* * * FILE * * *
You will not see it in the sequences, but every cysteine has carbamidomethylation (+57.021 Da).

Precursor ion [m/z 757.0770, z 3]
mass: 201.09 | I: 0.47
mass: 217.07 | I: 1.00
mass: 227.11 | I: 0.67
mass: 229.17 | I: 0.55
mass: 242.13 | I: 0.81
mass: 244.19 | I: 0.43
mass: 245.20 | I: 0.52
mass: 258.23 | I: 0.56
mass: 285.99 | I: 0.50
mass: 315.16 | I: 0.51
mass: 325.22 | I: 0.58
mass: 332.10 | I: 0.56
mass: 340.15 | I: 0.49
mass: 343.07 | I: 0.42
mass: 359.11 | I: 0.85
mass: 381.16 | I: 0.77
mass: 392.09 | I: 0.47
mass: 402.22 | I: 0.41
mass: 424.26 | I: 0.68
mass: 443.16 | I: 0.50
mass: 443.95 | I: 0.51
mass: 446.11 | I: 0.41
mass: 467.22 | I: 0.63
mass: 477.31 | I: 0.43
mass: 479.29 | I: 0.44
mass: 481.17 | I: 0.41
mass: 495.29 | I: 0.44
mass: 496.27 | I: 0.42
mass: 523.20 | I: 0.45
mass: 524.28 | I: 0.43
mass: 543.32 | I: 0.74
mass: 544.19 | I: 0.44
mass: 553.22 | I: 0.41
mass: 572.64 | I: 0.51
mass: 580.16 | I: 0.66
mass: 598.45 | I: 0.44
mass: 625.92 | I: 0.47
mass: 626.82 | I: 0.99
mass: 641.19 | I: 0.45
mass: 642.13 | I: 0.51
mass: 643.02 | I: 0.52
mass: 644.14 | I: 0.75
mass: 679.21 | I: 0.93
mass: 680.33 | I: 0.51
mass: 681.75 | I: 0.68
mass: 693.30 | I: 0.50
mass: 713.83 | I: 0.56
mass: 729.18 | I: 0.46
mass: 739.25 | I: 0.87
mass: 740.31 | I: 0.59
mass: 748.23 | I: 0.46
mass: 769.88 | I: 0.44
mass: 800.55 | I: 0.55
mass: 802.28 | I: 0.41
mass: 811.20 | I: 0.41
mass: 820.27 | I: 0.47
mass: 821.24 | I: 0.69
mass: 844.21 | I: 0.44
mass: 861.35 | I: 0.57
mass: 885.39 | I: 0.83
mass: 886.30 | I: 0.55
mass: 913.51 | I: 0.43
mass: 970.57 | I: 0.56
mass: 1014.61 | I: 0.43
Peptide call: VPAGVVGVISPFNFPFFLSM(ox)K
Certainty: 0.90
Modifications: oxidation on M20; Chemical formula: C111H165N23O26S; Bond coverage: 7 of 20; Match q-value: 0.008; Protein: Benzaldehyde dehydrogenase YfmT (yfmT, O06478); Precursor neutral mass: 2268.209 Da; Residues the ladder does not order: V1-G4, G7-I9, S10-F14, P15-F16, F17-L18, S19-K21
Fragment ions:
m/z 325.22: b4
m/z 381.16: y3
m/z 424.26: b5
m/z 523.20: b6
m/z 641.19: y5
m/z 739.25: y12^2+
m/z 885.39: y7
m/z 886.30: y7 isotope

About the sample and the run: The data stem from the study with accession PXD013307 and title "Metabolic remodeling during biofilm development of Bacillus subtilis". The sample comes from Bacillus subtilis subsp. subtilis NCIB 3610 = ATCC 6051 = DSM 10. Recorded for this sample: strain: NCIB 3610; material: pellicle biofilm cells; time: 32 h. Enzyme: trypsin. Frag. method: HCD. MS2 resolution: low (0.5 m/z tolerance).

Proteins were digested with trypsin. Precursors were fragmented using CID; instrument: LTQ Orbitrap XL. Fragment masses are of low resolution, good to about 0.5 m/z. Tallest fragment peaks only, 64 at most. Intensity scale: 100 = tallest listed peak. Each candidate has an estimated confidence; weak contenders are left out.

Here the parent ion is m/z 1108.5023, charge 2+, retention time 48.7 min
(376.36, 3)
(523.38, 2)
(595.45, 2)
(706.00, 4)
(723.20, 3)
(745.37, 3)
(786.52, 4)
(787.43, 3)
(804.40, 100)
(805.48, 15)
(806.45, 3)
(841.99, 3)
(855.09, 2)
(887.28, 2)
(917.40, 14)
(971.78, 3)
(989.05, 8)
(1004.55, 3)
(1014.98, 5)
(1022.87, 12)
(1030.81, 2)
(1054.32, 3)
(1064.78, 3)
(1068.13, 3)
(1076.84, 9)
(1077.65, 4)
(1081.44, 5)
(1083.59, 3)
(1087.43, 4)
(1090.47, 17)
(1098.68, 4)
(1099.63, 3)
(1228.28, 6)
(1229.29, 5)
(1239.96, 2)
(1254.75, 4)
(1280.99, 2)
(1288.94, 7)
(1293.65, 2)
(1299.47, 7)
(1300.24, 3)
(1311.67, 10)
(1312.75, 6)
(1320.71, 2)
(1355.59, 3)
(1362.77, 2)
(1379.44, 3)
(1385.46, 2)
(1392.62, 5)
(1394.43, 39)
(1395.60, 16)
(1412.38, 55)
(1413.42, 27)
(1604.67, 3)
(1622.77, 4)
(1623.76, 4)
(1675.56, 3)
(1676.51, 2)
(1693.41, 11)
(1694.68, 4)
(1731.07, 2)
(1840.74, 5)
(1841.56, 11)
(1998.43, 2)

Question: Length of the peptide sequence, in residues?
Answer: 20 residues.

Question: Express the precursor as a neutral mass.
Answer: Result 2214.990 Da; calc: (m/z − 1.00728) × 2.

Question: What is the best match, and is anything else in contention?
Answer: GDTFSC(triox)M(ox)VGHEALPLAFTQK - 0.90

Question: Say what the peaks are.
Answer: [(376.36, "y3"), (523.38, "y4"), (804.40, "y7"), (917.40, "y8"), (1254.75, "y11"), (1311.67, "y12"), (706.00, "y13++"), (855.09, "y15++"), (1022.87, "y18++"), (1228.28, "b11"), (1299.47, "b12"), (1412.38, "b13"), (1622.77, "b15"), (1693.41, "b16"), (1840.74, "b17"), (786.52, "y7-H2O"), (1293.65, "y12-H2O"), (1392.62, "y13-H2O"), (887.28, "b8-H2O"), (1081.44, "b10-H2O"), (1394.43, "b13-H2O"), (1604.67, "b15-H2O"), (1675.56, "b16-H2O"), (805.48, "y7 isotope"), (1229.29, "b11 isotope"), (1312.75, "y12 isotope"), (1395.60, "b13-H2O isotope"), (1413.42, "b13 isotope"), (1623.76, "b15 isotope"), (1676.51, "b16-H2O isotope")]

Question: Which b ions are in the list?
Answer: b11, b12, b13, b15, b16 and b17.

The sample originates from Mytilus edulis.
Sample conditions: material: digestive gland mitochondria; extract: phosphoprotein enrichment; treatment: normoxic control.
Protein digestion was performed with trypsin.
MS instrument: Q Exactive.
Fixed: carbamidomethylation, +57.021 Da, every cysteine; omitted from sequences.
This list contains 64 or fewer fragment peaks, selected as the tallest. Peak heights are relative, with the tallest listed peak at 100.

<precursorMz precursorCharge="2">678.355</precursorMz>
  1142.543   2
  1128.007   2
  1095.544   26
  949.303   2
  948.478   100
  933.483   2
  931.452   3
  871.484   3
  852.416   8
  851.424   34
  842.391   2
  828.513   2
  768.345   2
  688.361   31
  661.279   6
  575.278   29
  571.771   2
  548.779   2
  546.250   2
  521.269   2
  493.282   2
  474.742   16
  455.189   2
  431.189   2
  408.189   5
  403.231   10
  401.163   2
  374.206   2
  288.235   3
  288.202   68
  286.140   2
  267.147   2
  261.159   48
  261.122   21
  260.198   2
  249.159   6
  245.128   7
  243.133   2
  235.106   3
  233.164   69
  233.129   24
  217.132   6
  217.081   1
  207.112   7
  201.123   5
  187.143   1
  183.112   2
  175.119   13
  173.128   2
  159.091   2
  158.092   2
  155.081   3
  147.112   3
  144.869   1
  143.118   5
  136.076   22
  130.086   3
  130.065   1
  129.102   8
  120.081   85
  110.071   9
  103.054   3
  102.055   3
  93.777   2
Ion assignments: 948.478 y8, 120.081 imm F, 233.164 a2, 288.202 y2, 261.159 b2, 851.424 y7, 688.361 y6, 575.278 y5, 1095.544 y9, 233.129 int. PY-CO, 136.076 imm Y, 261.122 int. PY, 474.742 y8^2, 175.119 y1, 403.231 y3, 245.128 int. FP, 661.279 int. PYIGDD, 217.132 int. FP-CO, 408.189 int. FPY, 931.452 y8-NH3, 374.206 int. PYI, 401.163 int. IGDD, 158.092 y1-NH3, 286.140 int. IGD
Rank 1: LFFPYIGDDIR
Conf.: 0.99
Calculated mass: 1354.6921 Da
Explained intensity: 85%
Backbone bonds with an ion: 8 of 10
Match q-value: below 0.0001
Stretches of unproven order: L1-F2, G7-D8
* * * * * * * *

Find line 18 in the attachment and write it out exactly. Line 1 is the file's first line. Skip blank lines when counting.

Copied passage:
mass: 381.16 | I: 0.77